As in any good fighting game, your standard weapons are your very own bat-fists and bat-feet. Just by pounding the controller buttons, you can pull off a variety of different attacks. There are even moves where you can grab enemies and throw them into the background or right at the camera, where they hit your TV screen and fall down.
While punching and kicking may be enough for the typical street fighter, a superhero has many more techniques at his disposal. This is where Batsy's collection of crime-fighting gadgets comes into play.
During your battles, you can collect different tools to help you fight. These weapons can be powered up to three levels to make them even more powerful.
Batman just wouldn't be Batman without his Bat-a-rang. You can also find grappling hooks, tasers and smart bombs. One of the stranger weapons is a device called the "Bat Call" that will summon a barrage of bats. They will act as a shield for you or even attack the enemy. Strange, perhaps, but effective.
Well, so far this sounds like a typical "walk-and-punch" game. If a game wants to survive nowadays, it had better have some sort of special feature or new play technique to it. Batman Forever comes through on multiple accounts.
I Many of the one-on-one fighting games today have some sort of combo feature. By hitting sequences of buttons or chaining special moves, you can pull off some impressive combo moves.
Batman Forever takes the combo system from fighting games and incorporates it into its gameplay.
Both Batman and Robin have their own set of combo moves to learn. If you can properly chain moves together, you can pull off combos that feature over 100 hits!
The one thing that you need to remember about the combo feature is that you can only pull them off when your combo meter is full. The combo meter is located below your life bar, and it can be filled by collecting the power-enemies drop when they are defeated.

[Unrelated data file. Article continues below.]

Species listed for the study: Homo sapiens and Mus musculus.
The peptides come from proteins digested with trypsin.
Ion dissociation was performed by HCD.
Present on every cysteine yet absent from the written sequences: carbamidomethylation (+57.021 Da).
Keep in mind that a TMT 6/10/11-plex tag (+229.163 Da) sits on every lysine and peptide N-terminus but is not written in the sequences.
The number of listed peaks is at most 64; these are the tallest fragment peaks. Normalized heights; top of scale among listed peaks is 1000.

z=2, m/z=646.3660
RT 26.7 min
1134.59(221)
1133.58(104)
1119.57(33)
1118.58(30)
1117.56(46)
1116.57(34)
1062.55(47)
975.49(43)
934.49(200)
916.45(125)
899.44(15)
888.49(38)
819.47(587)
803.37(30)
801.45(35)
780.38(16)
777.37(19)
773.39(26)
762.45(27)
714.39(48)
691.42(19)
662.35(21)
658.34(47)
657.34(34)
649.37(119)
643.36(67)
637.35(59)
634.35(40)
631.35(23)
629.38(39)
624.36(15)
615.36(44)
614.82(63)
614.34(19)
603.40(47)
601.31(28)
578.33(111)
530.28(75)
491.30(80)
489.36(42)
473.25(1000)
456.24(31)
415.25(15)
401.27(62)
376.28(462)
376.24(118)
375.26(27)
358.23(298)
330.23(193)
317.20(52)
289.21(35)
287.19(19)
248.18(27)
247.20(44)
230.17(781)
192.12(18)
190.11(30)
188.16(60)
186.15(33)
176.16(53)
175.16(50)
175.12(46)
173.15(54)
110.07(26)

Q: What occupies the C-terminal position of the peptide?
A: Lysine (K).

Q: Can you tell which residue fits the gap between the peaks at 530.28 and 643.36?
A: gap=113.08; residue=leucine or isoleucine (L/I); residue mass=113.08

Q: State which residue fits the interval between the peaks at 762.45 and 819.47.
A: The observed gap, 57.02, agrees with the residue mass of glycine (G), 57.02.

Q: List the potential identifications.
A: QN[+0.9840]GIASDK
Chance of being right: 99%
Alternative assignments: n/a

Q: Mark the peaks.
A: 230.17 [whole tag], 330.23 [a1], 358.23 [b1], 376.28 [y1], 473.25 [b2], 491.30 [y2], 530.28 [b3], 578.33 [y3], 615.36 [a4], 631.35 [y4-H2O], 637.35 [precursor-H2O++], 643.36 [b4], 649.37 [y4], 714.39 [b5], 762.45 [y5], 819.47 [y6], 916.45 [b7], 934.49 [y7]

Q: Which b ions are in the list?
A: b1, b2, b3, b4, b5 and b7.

In addition to the meter-filling power-ups, there are also special pressure pads that appear every so often. When you walk over these, it causes some reaction in the game. Stepping on a Bat Signal drops special tools into the area. Two-Face's Yin-Yang will do one of two things. It can create a good effect such as invincibility, or it can bring you harm, like shrinking you down to a itty-bitty Batman. The third pressure pad is the Riddler's question mark. This will randomly give you one of the beneficial effects.
If these features aren't enough, there is another special feature that rewards you for excellent performance during the game. At the end of every level, the game tallies up different statistics and allows you a choice of power-ups to start the next stage with based on how well you did.
Awards are given for defeating the most enemies, hitting the most villains with the Bat-tools, throwing the most villains into the screen, picking up most of the three pressure pads, getting the highest round score and for getting the highest combo attack.
When two players are playing together, they have their own statistics and try to beat each other out to earn the desired power-up. This creates a sense of competition during a cooperative two-player game. There's just a strange feeling of satisfaction when you pull off a huge combo at the end of the level and end up stealing the one power-up that the second player thought he would be using in the next level.
If you've played the game at the arcade, the graphics should seem just about the same. There is a little drop in the amount of character animation from the arcade version, but the computer-rendered graphics look amazing.
The game's music is along the same lines as the movie's soundtrack. It's a lot of dark, moody ''Batman-ish" tunes that fit the game rather well.